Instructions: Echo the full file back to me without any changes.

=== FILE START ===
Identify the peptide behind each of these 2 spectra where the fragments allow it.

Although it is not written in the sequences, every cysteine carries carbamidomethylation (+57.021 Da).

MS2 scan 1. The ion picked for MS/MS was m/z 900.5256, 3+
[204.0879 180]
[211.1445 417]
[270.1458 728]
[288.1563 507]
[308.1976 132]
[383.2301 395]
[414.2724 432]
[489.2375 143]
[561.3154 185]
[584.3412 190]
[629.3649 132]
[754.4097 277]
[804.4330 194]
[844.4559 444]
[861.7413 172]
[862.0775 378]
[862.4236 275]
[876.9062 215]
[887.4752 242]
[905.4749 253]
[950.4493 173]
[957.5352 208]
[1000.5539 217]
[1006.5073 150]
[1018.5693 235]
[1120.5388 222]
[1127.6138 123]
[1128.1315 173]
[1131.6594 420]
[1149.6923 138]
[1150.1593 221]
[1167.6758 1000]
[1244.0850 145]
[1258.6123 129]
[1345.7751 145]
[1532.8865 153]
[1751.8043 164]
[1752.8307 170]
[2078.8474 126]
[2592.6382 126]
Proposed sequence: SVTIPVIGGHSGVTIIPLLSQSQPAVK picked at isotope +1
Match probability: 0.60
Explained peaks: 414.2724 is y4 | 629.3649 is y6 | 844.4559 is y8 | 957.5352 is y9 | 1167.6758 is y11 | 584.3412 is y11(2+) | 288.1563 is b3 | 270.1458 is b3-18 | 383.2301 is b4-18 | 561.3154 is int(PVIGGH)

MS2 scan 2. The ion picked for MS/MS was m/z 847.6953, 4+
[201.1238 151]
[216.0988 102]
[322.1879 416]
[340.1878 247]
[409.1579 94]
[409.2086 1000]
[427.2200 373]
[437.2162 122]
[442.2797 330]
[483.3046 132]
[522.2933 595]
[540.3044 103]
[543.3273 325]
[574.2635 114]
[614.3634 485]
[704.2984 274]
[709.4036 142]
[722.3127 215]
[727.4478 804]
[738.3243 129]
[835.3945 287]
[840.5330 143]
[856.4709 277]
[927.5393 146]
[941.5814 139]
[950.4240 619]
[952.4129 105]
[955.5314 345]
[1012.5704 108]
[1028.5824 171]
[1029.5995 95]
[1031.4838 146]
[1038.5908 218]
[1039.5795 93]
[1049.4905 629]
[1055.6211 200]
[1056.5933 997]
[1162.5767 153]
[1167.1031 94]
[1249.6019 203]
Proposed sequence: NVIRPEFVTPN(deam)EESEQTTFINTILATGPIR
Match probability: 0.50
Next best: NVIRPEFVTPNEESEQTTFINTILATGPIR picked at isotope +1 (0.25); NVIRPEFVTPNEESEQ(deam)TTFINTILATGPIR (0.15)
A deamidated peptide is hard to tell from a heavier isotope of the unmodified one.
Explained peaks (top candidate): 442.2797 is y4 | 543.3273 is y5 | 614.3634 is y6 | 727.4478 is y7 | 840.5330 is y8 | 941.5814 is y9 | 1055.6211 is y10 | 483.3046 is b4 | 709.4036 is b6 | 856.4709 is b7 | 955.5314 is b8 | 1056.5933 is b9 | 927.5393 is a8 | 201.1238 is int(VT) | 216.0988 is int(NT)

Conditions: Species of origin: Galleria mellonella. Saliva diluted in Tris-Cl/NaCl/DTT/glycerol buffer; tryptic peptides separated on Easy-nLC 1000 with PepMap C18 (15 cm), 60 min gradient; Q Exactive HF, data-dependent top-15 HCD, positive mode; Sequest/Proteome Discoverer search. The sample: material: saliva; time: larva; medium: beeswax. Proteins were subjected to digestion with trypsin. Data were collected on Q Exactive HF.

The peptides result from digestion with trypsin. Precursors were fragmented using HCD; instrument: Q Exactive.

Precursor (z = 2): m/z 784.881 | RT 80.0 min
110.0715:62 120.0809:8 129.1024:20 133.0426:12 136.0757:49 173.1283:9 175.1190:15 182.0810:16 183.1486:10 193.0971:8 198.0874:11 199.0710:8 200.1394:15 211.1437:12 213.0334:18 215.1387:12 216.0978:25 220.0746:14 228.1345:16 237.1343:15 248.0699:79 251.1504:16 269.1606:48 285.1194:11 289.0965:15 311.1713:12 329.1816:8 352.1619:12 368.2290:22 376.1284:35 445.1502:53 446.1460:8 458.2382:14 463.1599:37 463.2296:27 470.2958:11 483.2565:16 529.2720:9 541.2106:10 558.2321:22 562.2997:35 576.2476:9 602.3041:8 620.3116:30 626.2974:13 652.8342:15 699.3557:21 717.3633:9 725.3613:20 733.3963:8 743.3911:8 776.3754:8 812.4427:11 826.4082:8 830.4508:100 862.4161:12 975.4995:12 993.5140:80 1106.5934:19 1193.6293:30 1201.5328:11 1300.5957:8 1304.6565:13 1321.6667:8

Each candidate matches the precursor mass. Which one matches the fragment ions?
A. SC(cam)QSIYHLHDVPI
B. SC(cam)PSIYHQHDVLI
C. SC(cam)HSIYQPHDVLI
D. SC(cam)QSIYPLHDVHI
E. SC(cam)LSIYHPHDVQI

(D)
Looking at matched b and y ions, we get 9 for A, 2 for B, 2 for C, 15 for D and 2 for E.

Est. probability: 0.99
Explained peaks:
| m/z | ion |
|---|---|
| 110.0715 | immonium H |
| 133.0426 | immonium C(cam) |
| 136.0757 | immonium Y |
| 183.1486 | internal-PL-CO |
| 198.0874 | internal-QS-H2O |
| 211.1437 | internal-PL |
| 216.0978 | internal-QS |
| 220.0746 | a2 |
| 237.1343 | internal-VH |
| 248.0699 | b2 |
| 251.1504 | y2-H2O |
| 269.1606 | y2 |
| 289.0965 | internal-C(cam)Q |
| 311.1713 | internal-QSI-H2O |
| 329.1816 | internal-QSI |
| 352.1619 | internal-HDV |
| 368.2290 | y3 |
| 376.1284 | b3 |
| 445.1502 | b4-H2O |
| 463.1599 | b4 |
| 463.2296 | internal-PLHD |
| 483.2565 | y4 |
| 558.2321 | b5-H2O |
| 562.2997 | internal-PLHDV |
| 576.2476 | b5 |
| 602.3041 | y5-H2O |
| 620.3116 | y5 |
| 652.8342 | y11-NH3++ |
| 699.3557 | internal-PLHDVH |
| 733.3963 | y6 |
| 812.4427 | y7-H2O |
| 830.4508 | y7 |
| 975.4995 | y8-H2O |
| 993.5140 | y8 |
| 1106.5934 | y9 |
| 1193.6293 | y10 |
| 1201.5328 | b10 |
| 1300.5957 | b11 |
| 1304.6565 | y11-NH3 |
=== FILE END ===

Identify the peptide behind each of these 2 spectra where the fragments allow it.

Although it is not written in the sequences, every cysteine carries carbamidomethylation (+57.021 Da).

MS2 scan 1. The ion picked for MS/MS was m/z 900.5256, 3+
[204.0879 180]
[211.1445 417]
[270.1458 728]
[288.1563 507]
[308.1976 132]
[383.2301 395]
[414.2724 432]
[489.2375 143]
[561.3154 185]
[584.3412 190]
[629.3649 132]
[754.4097 277]
[804.4330 194]
[844.4559 444]
[861.7413 172]
[862.0775 378]
[862.4236 275]
[876.9062 215]
[887.4752 242]
[905.4749 253]
[950.4493 173]
[957.5352 208]
[1000.5539 217]
[1006.5073 150]
[1018.5693 235]
[1120.5388 222]
[1127.6138 123]
[1128.1315 173]
[1131.6594 420]
[1149.6923 138]
[1150.1593 221]
[1167.6758 1000]
[1244.0850 145]
[1258.6123 129]
[1345.7751 145]
[1532.8865 153]
[1751.8043 164]
[1752.8307 170]
[2078.8474 126]
[2592.6382 126]
Proposed sequence: SVTIPVIGGHSGVTIIPLLSQSQPAVK picked at isotope +1
Match probability: 0.60
Explained peaks: 414.2724 is y4 | 629.3649 is y6 | 844.4559 is y8 | 957.5352 is y9 | 1167.6758 is y11 | 584.3412 is y11(2+) | 288.1563 is b3 | 270.1458 is b3-18 | 383.2301 is b4-18 | 561.3154 is int(PVIGGH)

MS2 scan 2. The ion picked for MS/MS was m/z 847.6953, 4+
[201.1238 151]
[216.0988 102]
[322.1879 416]
[340.1878 247]
[409.1579 94]
[409.2086 1000]
[427.2200 373]
[437.2162 122]
[442.2797 330]
[483.3046 132]
[522.2933 595]
[540.3044 103]
[543.3273 325]
[574.2635 114]
[614.3634 485]
[704.2984 274]
[709.4036 142]
[722.3127 215]
[727.4478 804]
[738.3243 129]
[835.3945 287]
[840.5330 143]
[856.4709 277]
[927.5393 146]
[941.5814 139]
[950.4240 619]
[952.4129 105]
[955.5314 345]
[1012.5704 108]
[1028.5824 171]
[1029.5995 95]
[1031.4838 146]
[1038.5908 218]
[1039.5795 93]
[1049.4905 629]
[1055.6211 200]
[1056.5933 997]
[1162.5767 153]
[1167.1031 94]
[1249.6019 203]
Proposed sequence: NVIRPEFVTPN(deam)EESEQTTFINTILATGPIR
Match probability: 0.50
Next best: NVIRPEFVTPNEESEQTTFINTILATGPIR picked at isotope +1 (0.25); NVIRPEFVTPNEESEQ(deam)TTFINTILATGPIR (0.15)
A deamidated peptide is hard to tell from a heavier isotope of the unmodified one.
Explained peaks (top candidate): 442.2797 is y4 | 543.3273 is y5 | 614.3634 is y6 | 727.4478 is y7 | 840.5330 is y8 | 941.5814 is y9 | 1055.6211 is y10 | 483.3046 is b4 | 709.4036 is b6 | 856.4709 is b7 | 955.5314 is b8 | 1056.5933 is b9 | 927.5393 is a8 | 201.1238 is int(VT) | 216.0988 is int(NT)

Conditions: Species of origin: Galleria mellonella. Saliva diluted in Tris-Cl/NaCl/DTT/glycerol buffer; tryptic peptides separated on Easy-nLC 1000 with PepMap C18 (15 cm), 60 min gradient; Q Exactive HF, data-dependent top-15 HCD, positive mode; Sequest/Proteome Discoverer search. The sample: material: saliva; time: larva; medium: beeswax. Proteins were subjected to digestion with trypsin. Data were collected on Q Exactive HF.

The peptides result from digestion with trypsin. Precursors were fragmented using HCD; instrument: Q Exactive.

Precursor (z = 2): m/z 784.881 | RT 80.0 min
110.0715:62 120.0809:8 129.1024:20 133.0426:12 136.0757:49 173.1283:9 175.1190:15 182.0810:16 183.1486:10 193.0971:8 198.0874:11 199.0710:8 200.1394:15 211.1437:12 213.0334:18 215.1387:12 216.0978:25 220.0746:14 228.1345:16 237.1343:15 248.0699:79 251.1504:16 269.1606:48 285.1194:11 289.0965:15 311.1713:12 329.1816:8 352.1619:12 368.2290:22 376.1284:35 445.1502:53 446.1460:8 458.2382:14 463.1599:37 463.2296:27 470.2958:11 483.2565:16 529.2720:9 541.2106:10 558.2321:22 562.2997:35 576.2476:9 602.3041:8 620.3116:30 626.2974:13 652.8342:15 699.3557:21 717.3633:9 725.3613:20 733.3963:8 743.3911:8 776.3754:8 812.4427:11 826.4082:8 830.4508:100 862.4161:12 975.4995:12 993.5140:80 1106.5934:19 1193.6293:30 1201.5328:11 1300.5957:8 1304.6565:13 1321.6667:8

Each candidate matches the precursor mass. Which one matches the fragment ions?
A. SC(cam)QSIYHLHDVPI
B. SC(cam)PSIYHQHDVLI
C. SC(cam)HSIYQPHDVLI
D. SC(cam)QSIYPLHDVHI
E. SC(cam)LSIYHPHDVQI

(D)
Looking at matched b and y ions, we get 9 for A, 2 for B, 2 for C, 15 for D and 2 for E.

Est. probability: 0.99
Explained peaks:
| m/z | ion |
|---|---|
| 110.0715 | immonium H |
| 133.0426 | immonium C(cam) |
| 136.0757 | immonium Y |
| 183.1486 | internal-PL-CO |
| 198.0874 | internal-QS-H2O |
| 211.1437 | internal-PL |
| 216.0978 | internal-QS |
| 220.0746 | a2 |
| 237.1343 | internal-VH |
| 248.0699 | b2 |
| 251.1504 | y2-H2O |
| 269.1606 | y2 |
| 289.0965 | internal-C(cam)Q |
| 311.1713 | internal-QSI-H2O |
| 329.1816 | internal-QSI |
| 352.1619 | internal-HDV |
| 368.2290 | y3 |
| 376.1284 | b3 |
| 445.1502 | b4-H2O |
| 463.1599 | b4 |
| 463.2296 | internal-PLHD |
| 483.2565 | y4 |
| 558.2321 | b5-H2O |
| 562.2997 | internal-PLHDV |
| 576.2476 | b5 |
| 602.3041 | y5-H2O |
| 620.3116 | y5 |
| 652.8342 | y11-NH3++ |
| 699.3557 | internal-PLHDVH |
| 733.3963 | y6 |
| 812.4427 | y7-H2O |
| 830.4508 | y7 |
| 975.4995 | y8-H2O |
| 993.5140 | y8 |
| 1106.5934 | y9 |
| 1193.6293 | y10 |
| 1201.5328 | b10 |
| 1300.5957 | b11 |
| 1304.6565 | y11-NH3 |